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Parent Power puts Impington Village College in top spot for region’s schools




Impington Village College has been revealed as the State School of the Year in East Anglia, as ranked by the Sunday Times Parent Power scheme.

Impington Village College celebrate been named State School of the Year in East Anglia, centre front are left to right Jo Sale ass principal and Ryan Kelsall principal with members of the student council. Picture: Keith Heppell. (22599111)
Impington Village College celebrate been named State School of the Year in East Anglia, centre front are left to right Jo Sale ass principal and Ryan Kelsall principal with members of the student council. Picture: Keith Heppell. (22599111)

This summer’s exam results also pushed the village college into the top 100 state secondary schools in England, Wales and Northern Ireland and to third place among non-selective state schools.

It was also named top non-selective International Baccalaureate (IB) provider.

The ranking takes into account the very high levels of performance at both GCSE and IB.

Principal Ryan Kelsall said: “As a totally comprehensive and fully inclusive college, it is fantastic to see the achievements of our students recognised.

“We are incredibly proud of the achievements of all our students, from those who achieve one or two GCSEs alongside their entry level qualifications, to those who obtain grade 9s. This is reflected in the college Progress 8 score of +0.67 that places us amongst the top-performing schools in the country.

“Particularly pleasing for us is the strong performance of students across the entire curriculum, which reflects our commitment to the arts, sport and technology as well as maths, English, science and languages.

“Similarly, in the sixth-form we are hugely proud of our students’ achievements across the full breadth of the IB programmes. As an IB world school, we are committed to providing our students with a world-class education, and being identified as a leading school in the UK is testament to our ability to do this.”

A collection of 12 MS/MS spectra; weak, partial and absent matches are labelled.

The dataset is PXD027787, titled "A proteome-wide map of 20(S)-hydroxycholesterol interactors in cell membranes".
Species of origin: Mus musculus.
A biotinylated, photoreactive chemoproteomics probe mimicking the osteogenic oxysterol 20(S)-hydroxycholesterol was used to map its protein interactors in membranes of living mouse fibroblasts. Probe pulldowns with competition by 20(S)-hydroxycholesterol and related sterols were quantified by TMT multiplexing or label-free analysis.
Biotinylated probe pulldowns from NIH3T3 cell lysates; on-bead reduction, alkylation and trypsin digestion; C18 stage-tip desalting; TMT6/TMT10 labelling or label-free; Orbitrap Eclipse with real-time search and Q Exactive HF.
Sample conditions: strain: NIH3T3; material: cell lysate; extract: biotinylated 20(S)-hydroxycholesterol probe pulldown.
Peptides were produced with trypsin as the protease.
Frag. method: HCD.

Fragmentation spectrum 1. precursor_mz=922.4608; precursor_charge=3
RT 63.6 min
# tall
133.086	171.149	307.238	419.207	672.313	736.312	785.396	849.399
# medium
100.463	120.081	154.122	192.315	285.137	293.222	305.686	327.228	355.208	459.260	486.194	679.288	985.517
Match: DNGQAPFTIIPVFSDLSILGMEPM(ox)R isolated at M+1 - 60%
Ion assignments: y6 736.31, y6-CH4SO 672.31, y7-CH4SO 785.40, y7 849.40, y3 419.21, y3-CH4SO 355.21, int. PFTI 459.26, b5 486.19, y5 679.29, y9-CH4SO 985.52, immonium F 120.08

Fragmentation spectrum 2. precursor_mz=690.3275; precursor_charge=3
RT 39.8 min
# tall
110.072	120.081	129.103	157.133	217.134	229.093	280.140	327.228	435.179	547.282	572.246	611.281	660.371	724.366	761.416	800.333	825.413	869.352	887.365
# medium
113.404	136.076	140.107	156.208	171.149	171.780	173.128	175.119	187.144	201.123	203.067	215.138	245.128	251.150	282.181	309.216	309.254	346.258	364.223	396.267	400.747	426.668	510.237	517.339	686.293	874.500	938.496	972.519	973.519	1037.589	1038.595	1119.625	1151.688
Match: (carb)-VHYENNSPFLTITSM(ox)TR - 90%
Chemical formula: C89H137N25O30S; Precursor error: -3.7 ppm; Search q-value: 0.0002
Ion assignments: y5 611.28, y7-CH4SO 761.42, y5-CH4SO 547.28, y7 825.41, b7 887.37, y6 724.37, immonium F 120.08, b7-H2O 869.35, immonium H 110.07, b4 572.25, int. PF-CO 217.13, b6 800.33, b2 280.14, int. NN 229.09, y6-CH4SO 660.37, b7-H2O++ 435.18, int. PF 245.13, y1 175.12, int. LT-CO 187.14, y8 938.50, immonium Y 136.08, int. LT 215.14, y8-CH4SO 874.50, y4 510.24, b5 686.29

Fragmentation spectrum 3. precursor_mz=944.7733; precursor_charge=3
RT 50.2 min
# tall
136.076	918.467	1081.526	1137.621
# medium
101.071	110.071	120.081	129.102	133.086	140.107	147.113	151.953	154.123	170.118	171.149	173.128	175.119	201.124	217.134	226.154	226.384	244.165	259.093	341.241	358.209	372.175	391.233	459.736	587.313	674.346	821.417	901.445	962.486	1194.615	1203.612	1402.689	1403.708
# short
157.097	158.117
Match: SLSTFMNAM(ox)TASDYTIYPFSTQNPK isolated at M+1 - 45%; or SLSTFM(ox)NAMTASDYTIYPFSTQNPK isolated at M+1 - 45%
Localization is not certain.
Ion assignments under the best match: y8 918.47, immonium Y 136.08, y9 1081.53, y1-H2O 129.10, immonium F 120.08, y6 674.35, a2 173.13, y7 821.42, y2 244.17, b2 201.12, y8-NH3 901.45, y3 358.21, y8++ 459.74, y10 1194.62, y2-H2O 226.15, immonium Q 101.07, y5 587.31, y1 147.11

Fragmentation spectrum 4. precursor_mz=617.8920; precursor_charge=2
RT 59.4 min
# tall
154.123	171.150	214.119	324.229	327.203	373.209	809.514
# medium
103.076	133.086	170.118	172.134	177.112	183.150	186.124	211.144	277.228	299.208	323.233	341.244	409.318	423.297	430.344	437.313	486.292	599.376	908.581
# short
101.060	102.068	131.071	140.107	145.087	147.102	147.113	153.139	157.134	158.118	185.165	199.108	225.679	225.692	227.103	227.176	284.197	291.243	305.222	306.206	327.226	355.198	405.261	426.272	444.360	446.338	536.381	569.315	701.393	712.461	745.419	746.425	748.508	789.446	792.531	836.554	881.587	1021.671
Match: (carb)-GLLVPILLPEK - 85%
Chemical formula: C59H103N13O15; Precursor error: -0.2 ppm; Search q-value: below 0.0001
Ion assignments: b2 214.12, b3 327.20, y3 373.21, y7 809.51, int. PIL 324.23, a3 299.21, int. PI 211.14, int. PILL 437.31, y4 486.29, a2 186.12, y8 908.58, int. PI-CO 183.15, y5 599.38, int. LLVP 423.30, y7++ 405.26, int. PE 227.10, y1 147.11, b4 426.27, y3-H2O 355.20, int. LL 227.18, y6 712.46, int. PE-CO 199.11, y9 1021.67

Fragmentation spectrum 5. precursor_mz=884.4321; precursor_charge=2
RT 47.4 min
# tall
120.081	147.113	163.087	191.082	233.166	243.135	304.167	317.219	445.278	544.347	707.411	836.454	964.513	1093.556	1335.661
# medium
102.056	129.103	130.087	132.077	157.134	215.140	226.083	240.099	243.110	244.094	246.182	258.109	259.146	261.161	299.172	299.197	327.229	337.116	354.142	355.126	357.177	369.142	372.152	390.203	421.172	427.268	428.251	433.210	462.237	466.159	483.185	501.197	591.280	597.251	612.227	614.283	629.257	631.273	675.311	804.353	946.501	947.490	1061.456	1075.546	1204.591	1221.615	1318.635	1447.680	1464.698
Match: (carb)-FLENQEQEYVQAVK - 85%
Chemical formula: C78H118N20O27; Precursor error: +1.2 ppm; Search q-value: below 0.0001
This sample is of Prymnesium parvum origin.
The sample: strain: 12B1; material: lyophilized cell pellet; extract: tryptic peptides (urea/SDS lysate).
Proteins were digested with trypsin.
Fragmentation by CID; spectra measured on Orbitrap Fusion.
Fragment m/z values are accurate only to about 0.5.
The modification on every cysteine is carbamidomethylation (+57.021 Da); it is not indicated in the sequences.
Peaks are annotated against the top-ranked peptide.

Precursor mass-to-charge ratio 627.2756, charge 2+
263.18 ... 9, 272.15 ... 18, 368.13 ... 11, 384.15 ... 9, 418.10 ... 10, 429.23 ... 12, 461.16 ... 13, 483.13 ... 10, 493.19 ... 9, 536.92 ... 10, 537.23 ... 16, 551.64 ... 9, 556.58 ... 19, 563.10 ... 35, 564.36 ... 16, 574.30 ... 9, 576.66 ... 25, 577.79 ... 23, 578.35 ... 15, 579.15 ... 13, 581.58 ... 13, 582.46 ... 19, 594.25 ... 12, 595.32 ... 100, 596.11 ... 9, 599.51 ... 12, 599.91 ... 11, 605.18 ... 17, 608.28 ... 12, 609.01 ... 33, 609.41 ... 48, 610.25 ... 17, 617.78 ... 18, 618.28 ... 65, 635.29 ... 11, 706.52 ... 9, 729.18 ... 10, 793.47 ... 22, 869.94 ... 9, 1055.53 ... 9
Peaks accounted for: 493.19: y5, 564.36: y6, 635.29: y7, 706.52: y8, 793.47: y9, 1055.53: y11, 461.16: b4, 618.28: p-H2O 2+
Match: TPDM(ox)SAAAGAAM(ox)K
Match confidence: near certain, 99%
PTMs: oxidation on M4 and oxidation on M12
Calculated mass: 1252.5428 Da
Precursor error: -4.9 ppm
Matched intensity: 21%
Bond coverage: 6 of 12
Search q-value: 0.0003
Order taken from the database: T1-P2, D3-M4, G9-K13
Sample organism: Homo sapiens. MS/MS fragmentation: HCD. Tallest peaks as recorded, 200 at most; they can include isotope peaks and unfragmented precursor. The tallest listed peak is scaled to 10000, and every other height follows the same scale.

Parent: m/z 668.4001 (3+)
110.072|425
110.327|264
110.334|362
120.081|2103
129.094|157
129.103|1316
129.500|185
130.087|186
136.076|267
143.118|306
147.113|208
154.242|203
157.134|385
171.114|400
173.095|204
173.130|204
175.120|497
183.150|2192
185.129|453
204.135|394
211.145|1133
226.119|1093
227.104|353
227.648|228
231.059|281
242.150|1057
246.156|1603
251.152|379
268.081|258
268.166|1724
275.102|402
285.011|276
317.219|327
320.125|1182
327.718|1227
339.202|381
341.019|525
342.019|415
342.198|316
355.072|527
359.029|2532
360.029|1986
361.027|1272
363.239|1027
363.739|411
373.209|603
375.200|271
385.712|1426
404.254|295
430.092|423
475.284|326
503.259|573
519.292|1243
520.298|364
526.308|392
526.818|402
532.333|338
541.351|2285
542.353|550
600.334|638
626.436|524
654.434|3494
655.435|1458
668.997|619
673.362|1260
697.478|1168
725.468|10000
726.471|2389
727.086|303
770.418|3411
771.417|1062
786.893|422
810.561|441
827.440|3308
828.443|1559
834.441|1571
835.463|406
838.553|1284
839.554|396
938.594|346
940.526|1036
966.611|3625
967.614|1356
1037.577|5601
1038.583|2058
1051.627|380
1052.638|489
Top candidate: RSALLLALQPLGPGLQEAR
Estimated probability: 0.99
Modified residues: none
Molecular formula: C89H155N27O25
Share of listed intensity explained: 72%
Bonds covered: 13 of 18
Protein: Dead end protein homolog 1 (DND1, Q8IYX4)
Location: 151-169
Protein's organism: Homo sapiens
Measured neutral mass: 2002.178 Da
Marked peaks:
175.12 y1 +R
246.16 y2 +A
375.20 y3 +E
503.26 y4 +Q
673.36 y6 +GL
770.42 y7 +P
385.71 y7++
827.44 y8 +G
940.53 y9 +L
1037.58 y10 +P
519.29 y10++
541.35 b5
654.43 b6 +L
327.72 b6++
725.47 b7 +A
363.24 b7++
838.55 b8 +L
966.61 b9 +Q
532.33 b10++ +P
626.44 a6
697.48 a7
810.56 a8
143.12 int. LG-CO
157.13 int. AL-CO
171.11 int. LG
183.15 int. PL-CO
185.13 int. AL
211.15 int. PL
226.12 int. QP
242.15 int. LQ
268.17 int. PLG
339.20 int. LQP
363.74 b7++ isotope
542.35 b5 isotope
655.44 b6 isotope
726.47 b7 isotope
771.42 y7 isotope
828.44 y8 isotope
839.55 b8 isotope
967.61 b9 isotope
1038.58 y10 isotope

At GCSE, 43 per cent of grades were at 7-9, with 15 per cent of all grades achieved at grade 9. Achievement within the IB diploma programme was similarly excellent, with 81 per cent of all grades at higher level achieved at 5-7 (the equivalent of A*-B at A-level).

Comberton Village College also made it in at 13th in the top 20 state secondary schools in East Anglia.

Peter Law, principal, added: “I am delighted to see that yet again Comberton has been listed in the annual Sunday Times Parent Power survey as being among the top 20 state schools in East Anglia. This outcome is calculated based on both GCSE and A-level outcomes, so it is a really pleasing testament to the excellent work form both our Year 11 and Year 13 students. Many congratulations to all involved in achieving such wonderful results.”

Cambridge schools also took three of the top five places in the East Anglia independent school rankings.

While the top two positions are unchanged from last year, with The Perse School and the Stephen Perse Senior School taking the spots, The Leys School moved up to fifth. With four in every five grades at A-level returning A*, A or B grades this year – a considerable improvement on 2018 – the results were good enough to earn it the East Anglia Independent Secondary School of the Year title.

Martin Priestley, The Leys headmaster, said: “I am delighted that The Leys has been recognised by the Sunday Times with this award. My thanks to the pupils for their engagement and enthusiasm, to the parents for the sacrifices they make to send their children to us and for their ongoing support, to the governors for their wise counsel and of course to my colleagues, both teaching and support staff, without whose commitment and professionalism the school could not flourish in this way.”

Parent Power is widely acknowledged as the most authoritative survey of the country’s best schools. The rankings in the secondary school league tables are determined by the percentage of students gaining A* to B grades at A-level or IB (which is given double weighting) and the percentage of entries returning A* and A grades, and those graded 9, 8 and 7 at GCSE and iGCSE.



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